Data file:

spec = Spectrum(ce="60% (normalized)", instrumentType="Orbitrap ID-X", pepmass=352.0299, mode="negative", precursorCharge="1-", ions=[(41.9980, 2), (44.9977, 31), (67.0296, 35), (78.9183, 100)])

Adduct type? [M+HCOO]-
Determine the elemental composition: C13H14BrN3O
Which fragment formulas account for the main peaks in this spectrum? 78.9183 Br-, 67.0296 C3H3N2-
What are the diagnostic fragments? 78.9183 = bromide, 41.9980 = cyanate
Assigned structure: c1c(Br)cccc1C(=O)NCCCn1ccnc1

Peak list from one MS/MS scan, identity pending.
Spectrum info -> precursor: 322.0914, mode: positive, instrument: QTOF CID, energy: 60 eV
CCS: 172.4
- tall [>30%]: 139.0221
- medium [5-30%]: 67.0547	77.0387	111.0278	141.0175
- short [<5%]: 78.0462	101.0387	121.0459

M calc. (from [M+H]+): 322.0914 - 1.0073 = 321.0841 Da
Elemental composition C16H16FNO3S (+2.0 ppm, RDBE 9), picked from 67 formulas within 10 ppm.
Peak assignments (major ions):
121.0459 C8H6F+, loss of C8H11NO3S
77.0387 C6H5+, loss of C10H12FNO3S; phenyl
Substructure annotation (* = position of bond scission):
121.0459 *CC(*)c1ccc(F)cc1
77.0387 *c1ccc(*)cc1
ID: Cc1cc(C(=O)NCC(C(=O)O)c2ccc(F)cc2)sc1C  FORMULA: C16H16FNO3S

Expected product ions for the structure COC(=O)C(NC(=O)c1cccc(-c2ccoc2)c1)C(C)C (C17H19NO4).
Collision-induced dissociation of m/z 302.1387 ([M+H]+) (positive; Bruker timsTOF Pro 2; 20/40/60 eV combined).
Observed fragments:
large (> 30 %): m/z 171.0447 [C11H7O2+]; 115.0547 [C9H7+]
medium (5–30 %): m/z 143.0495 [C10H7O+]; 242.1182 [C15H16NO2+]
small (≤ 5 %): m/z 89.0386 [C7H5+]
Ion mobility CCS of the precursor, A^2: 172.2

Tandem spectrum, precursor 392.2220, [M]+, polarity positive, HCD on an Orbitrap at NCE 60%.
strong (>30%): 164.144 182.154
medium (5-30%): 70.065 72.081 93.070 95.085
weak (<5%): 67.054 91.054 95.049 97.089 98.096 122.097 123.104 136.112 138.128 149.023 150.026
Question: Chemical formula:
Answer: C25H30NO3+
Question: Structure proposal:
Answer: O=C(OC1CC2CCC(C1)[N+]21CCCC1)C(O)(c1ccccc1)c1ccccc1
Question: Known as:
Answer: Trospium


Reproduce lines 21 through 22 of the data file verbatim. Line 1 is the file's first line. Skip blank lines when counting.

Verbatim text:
ID: Cc1cc(C(=O)NCC(C(=O)O)c2ccc(F)cc2)sc1C  FORMULA: C16H16FNO3S

Expected product ions for the structure COC(=O)C(NC(=O)c1cccc(-c2ccoc2)c1)C(C)C (C17H19NO4).